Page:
Time to get back to Michaelangelo. In his day, marble, as hard as it is, would be split with wooden wedges! Fig trees were the best wood because they absorbed water so well. Wooden wedges were placed in a crack and water was added causing the expansion of the wood and splitting the marble. Eventually wood gave way to steel and iron and to diamond tip drills. Dynamite was also used until the 60's but no longer is used for two reasons: it was dangerous to the workers plus it damaged many pieces of marble. To move and/or pull marble blocks weighing tons and tons, it was placed on a sled and it was eased down the mountain rolling or sliding on pieces of wood. In Michaelangelo's day, they didn't have steel cables but used twisted rope about 2-3" thick. But let me tell you what was so important about Carrara marble that we put it on the tour. First, Carrara is where Michaelangelo got his marble for his masterpieces: The David, The Pieta and the equally fabulous Moses. The second reason is that it is also where Andrea Bucci, our guest sculpture, gets his marble!

After Carrara we traveled to Colonnata for a lunch at Locanda Apuana, set in the Apuan Mountains. For over 2 hours (typical for Italy) we sat and enjoyed laughter, local food, including Lardo, and of course, local wine. The intent of this trip was to travel & experience "off the beaten path" food and sites, and we certainly accomplished that today. But we weren't done!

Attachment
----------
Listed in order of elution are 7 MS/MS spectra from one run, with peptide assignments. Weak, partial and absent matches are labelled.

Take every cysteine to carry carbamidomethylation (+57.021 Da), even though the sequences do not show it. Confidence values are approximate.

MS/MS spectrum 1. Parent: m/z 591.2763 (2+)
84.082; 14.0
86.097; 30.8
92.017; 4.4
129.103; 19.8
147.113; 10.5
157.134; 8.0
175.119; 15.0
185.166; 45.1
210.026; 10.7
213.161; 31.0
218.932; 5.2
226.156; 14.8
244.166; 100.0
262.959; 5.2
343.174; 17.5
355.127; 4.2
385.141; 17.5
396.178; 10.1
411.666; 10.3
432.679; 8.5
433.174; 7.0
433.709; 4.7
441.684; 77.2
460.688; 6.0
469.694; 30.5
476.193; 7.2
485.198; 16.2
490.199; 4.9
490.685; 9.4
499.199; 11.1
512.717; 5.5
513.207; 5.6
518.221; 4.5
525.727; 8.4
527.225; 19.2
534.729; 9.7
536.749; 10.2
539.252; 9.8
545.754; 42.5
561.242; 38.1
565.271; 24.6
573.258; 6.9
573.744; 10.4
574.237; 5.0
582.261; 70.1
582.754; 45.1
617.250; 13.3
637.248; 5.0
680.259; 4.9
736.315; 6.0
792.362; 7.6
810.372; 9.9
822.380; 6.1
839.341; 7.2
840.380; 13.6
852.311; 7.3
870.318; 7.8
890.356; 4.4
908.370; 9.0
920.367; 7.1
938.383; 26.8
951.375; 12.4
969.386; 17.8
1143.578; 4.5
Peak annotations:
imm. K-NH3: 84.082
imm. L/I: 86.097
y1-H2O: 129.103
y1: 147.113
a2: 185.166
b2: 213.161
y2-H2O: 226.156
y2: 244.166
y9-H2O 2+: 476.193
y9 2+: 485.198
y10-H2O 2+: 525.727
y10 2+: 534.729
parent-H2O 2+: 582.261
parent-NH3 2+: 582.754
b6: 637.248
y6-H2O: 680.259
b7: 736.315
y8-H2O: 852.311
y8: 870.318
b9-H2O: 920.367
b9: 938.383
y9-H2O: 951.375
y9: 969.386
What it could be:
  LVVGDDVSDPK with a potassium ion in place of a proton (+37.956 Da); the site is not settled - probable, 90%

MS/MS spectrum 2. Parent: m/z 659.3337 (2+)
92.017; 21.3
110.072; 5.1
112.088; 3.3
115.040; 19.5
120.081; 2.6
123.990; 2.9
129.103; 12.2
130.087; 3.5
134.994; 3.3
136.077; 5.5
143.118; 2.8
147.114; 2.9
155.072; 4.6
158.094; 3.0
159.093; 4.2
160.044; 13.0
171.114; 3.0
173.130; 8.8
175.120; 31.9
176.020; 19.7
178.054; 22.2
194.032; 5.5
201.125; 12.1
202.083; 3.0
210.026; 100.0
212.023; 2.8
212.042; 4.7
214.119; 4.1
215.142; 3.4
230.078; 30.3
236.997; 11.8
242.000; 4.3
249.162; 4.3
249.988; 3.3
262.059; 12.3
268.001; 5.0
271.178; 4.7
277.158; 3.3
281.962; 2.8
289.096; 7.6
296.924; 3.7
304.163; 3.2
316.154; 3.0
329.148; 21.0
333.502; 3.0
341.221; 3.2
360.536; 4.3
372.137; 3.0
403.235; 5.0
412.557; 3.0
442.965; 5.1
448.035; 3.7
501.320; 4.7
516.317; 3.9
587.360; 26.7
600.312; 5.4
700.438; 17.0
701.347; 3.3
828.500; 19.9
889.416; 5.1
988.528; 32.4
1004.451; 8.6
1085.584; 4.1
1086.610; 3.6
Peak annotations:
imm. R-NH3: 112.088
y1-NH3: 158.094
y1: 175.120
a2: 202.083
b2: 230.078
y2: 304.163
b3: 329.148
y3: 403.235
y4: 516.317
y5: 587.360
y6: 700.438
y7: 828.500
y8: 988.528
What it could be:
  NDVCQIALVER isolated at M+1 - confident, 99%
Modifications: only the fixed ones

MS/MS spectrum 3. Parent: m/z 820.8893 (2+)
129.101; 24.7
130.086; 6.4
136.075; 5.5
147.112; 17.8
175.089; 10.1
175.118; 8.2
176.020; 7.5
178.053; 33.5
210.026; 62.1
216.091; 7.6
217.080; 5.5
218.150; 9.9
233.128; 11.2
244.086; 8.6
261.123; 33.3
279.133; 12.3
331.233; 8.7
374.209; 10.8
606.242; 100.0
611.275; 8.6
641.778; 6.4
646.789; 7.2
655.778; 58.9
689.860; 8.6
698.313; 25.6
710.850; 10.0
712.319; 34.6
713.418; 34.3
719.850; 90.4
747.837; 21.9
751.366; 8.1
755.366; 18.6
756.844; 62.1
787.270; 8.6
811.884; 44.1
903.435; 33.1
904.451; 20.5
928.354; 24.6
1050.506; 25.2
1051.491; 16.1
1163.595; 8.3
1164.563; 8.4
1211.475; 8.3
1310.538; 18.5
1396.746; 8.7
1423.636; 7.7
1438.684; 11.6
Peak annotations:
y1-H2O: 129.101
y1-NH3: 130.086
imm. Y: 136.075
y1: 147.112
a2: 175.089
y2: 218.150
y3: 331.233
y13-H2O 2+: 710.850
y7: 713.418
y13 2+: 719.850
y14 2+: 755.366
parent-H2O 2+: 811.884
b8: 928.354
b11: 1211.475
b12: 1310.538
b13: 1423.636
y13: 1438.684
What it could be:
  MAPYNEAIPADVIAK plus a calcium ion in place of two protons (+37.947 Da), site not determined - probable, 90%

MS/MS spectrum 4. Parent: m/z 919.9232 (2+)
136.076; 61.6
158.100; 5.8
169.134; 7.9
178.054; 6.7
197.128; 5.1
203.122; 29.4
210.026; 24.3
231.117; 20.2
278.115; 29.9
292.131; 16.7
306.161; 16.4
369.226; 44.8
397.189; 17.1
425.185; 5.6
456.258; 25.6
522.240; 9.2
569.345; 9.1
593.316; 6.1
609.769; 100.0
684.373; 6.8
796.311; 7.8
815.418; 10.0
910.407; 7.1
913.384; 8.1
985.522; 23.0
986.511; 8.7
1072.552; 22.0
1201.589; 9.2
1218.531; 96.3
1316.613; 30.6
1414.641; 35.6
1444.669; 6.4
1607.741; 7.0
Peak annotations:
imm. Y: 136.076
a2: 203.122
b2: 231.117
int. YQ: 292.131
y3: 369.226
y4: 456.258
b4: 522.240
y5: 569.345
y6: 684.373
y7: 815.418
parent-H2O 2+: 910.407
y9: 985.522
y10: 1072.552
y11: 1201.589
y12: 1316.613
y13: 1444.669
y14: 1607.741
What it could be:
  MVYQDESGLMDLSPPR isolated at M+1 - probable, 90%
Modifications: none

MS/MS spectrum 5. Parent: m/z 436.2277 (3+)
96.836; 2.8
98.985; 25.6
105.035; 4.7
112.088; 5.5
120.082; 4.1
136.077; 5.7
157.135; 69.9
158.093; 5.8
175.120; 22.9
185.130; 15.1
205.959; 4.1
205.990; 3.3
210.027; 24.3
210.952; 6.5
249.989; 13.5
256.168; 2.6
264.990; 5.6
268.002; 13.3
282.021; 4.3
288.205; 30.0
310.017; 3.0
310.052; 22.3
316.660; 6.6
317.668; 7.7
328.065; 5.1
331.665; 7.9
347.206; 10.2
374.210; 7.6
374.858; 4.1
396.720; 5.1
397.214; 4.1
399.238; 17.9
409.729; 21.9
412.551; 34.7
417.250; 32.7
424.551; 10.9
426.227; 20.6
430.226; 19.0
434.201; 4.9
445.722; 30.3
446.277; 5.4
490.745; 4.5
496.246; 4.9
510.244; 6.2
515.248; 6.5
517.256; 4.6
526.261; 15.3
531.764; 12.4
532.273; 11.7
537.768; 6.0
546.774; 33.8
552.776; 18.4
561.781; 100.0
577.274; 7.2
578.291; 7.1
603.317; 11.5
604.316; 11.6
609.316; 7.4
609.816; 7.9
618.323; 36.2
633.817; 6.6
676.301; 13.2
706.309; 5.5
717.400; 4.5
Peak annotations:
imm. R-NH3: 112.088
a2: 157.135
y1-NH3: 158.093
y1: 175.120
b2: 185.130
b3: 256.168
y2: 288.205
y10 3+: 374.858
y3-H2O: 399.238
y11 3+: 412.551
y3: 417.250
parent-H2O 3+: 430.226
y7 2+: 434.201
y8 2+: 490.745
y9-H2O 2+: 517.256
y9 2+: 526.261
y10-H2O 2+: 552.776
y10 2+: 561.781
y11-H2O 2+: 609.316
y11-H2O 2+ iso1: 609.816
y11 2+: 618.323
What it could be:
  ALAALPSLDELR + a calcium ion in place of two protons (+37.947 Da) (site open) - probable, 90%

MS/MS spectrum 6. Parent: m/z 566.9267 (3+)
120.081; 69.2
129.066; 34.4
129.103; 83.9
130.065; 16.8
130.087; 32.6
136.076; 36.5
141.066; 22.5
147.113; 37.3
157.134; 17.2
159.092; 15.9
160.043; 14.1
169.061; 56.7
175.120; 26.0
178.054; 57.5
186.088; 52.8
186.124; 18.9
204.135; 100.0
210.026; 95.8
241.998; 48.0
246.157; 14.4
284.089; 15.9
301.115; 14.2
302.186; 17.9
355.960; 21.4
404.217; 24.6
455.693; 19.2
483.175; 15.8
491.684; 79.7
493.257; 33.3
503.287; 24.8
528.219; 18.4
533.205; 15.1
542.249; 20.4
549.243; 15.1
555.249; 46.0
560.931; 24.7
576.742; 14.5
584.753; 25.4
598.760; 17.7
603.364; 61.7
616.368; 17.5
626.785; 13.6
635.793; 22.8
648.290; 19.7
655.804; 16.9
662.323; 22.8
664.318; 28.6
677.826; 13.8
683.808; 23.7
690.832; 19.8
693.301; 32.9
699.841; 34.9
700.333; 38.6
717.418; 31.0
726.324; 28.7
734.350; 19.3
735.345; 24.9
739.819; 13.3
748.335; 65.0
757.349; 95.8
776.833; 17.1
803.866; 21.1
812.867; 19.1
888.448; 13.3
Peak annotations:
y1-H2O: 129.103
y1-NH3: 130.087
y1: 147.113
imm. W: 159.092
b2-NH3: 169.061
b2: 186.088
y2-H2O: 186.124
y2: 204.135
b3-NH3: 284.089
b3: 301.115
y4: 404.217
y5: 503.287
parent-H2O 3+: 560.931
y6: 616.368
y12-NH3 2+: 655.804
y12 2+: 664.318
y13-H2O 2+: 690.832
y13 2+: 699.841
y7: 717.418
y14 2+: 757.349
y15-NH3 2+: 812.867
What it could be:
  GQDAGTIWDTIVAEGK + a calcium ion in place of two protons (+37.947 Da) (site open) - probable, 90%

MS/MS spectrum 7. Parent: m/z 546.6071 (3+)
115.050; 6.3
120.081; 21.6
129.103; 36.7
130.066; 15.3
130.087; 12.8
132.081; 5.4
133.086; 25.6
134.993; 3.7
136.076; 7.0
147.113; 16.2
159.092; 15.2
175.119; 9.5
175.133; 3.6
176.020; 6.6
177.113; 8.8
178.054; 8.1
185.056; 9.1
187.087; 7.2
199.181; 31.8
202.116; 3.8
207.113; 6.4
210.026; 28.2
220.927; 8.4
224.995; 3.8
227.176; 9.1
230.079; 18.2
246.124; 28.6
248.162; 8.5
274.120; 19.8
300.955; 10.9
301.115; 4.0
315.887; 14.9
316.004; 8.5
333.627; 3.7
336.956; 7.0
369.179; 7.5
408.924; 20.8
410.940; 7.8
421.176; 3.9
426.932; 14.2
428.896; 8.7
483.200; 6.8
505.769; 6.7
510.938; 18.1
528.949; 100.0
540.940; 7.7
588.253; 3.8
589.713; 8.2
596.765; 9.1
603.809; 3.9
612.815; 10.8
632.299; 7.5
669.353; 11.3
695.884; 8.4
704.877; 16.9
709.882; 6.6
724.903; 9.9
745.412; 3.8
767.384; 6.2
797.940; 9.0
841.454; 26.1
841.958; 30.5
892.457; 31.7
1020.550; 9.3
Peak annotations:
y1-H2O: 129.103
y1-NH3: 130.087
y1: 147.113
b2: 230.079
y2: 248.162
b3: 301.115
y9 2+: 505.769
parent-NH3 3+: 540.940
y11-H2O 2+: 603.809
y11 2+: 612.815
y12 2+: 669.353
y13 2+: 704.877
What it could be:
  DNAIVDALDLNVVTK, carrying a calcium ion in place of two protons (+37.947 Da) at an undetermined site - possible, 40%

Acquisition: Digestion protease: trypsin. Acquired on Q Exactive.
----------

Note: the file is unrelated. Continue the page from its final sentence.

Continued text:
In the evening we witnessed probably the most important religious & social event in Lucca. It is called La Festa dell'Esaltazione della Santa Croce, or the festival of the Exhaltation of the Holy Cross which is celebrated on September 14. Tonight we observed Volto Santo (also known as the Holy Face of Italy) as it was paraded along the medieval streets of Lucca with every place entirely illuminated by lighted candles. All lights are turned off as hundreds of believers walked holding lit candles. Simply beautiful and full of special memories. 

Tomorrow we're off to Pisa and then Viareggio, Dawn & Andrea's home town. Who knows, we might even dip our toes in the Mediterranean Sea!

I have a few comments from our travelers today, but only have space and time for one (I'll use the other comments in tomorrow's blog). 

"To the Miller family in Montana, Aunt Jean is having a great time and is going to stay here....ha ha!"

Marble quarry in Carrara
Marble quarry in Carrara
Wayne Graczyk in a huge marble cave
Kevin Miller in a marble cave
Tunnel we drove through to get inside the mountain
Religious procession in Lucca for the Feast of the Holy Cross 
Religious procession in Lucca for the Feast of the Holy Cross
Religious procession in Lucca for the Feast of the Holy Cross
Religious procession in Lucca for the Feast of the Holy Cross
Wednesday, September 12, 2012
Lucca, Italy

Besides being the home of Andrea Bucci's gallery, Lucca deserves to be seen and admired not only for the works of art it encloses, but also for the rare and precious example of an almost completely intact historic centre.